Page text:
INTERNATIONAL experts are now highly confident that the flooding from Brisbane’s Wivenhoe Dam caused a disaster almost completely avoidable if the operators had not been negligent, prompting the filing in the NSW Supreme Court today of Australia’s largest and potentially most costly class action.
The decision of legal firm Maurice Blackburn to definitely run the case for more than 4000 victims of the January 2011 floods that devastated South East Queensland homes and businesses follows a closed-door multimillion-dollar evidence-testing program by a team of United States-based hydrologists. It has so far cost the firm and its funder, Bentham IMF, millions of dollars and the costs are set to escalate sharply, while the potential payout for some 4000 signed-up flood victims would be met in part by a major insurer if the victims win the case.
The cost and damage suffered by South East Queensland families and businesses, many of them uninsured for the inundation of thousands of homes, means the payouts in the event of a success could be as much as $2 billion.
The lead lawyer who has been managing the case, Damian Scattini, told The Australian today: “We know now that this was a disaster that didn’t have to happen. The data is very clear.
“The evidence tells us that the rainfall that occurred was not a so-called ‘black swan’ event — we say that the rainfall that was forecast to fall actually fell, but the operators of the dam had not left any capacity in the dam to deal with it.
“For whatever reason, probably because that was how Wivenhoe Dam had always done it, the operators just let the rainfall keep going into the dam in the weeks before January, and when it stopped raining they were going to drain it off. But this time, there was too much rain, and when they realised the dam was almost full and they had lost their buffer, they panicked and let it rip — they released these huge volumes quickly, and that was the Brisbane flood.”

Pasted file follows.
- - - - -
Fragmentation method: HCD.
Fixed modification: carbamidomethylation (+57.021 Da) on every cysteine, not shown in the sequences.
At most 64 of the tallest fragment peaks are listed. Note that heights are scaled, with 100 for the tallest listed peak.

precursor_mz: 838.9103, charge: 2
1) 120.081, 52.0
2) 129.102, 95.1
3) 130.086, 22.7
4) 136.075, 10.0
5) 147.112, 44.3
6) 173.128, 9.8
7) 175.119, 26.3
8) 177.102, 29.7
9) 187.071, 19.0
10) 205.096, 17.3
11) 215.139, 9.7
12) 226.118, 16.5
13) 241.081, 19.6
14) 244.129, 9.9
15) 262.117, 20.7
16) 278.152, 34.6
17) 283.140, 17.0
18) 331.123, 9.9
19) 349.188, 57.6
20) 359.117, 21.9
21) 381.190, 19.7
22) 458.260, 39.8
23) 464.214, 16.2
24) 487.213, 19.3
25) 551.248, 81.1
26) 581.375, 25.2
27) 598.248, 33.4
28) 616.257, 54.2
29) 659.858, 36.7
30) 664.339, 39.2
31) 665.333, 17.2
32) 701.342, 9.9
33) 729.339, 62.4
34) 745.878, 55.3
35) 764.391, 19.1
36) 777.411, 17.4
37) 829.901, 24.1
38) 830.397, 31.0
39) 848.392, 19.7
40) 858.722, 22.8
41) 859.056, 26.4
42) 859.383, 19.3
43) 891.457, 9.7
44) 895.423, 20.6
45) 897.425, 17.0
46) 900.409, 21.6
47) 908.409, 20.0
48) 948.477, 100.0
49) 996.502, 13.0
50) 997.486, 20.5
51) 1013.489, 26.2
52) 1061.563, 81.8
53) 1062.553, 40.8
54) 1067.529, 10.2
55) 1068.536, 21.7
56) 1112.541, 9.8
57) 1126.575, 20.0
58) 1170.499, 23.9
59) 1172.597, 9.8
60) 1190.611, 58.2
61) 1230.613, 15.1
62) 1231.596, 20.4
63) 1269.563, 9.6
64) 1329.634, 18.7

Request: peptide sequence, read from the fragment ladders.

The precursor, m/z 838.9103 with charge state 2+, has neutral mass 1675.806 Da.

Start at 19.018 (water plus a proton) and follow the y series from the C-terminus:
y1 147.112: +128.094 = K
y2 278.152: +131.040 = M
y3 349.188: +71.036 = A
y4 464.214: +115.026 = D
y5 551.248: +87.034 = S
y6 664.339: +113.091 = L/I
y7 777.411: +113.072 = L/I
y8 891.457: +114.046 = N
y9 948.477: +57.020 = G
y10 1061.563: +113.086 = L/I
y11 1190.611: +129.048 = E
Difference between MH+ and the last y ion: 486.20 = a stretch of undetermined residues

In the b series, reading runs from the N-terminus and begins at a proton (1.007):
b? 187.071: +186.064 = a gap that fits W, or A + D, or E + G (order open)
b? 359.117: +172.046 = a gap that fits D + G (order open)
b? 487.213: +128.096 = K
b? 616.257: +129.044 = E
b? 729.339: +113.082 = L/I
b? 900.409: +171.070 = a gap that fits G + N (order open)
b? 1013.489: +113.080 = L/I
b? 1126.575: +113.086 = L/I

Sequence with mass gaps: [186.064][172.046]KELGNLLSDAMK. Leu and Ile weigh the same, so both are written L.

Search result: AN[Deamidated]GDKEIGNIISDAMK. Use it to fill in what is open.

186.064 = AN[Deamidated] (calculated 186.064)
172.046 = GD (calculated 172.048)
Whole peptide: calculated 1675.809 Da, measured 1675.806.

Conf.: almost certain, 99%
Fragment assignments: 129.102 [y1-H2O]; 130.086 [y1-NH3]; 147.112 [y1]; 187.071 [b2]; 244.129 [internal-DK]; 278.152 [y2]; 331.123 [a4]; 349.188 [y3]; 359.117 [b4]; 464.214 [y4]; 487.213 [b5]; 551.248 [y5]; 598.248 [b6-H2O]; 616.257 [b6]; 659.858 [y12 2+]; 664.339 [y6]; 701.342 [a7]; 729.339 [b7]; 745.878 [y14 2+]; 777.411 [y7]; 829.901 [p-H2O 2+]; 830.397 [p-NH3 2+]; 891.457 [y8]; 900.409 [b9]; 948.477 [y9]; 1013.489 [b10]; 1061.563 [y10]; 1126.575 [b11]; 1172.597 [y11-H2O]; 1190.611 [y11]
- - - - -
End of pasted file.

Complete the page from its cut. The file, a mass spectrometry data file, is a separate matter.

The Australian’s reports and findings three years ago that the Wivenhoe-related flood was avoidable, and that it only occurred due to breaches of the operating manual, are conclusively supported by the international team of experts.
The hydrology team working for Maurice Blackburn and its litigation funder, Bentham MF, will give evidence in the event of a trial in a New South Wales Supreme Court, where the case is filed today due to Queensland’s lack of a class action regime.
The operators of the Queensland government-owned Wivenhoe Dam have consistently denied any wrongdoing and emphatically rejected claims of negligence. They have been backed by Premier Campbell Newman, whose government inherited the flood debacle from former premier Anna Bligh. The Newman government tried to hose down potential litigation over the flood by commissioning its own study from US engineers in 2012 with restrictive terms of reference to prevent the adoption of adverse evidence.
A Queensland Royal Commission-style inquiry was forced to go back to public hearings and change its final report in early 2012 after The Australian discovered damning new evidence, resulting in the adverse findings that the operators were in the wrong dam-release strategy, failed to take into account forecast rainfall, and misled the Supreme Court judge running the probe. Mr Scattini said these findings were at “the core” of the legal case.
“The people who have commented publicly and said everything was done properly are looking at the wrong facts, and they are just flat out wrong,” Mr Scattini said.
“We now have terabytes of data, a huge volume of material drawn from many sources, and we are sure of the facts.”
Mr Scattini said the flood engineers failed repeatedly as far back as early December 2010 to properly operate Wivenhoe Dam and the smaller Somerset Dam, adding that Brisbane averted a catastrophe — the overtopping and collapse of Wivenhoe — which was on the cards due to the inaction of the operators.
He said that from early December 2010 onwards the flood engineers failed repeatedly to adopt proper release strategies for both dams, despite continuing and serious official weather warnings of more heavy rain.
The legal action will allege negligence and nuisance against the operators of the dams — the “defendants’’ Seqwater, Sunwater and the State of Queensland, with the four flood engineers responsible for dam operations being employees of the defendants.
Maurice Blackburn and IMF Bentham will assert that the defendants owed those living and operating businesses downstream of Wivenhoe Dam a reasonable care to avoid the risk that a failure to properly operate the dams would cause greater flooding to areas downstream.
The Commission of Inquiry found the flood engineers repeatedly failed to take into account forecasts issued by the Bureau of Meteorology which predicted heavy and prolonged rainfall.
Flood operations stopped altogether at a number of critical moments during the flood event — twice in December and once in early January, yet the flood event was ongoing and further heavy rainfall was predicted.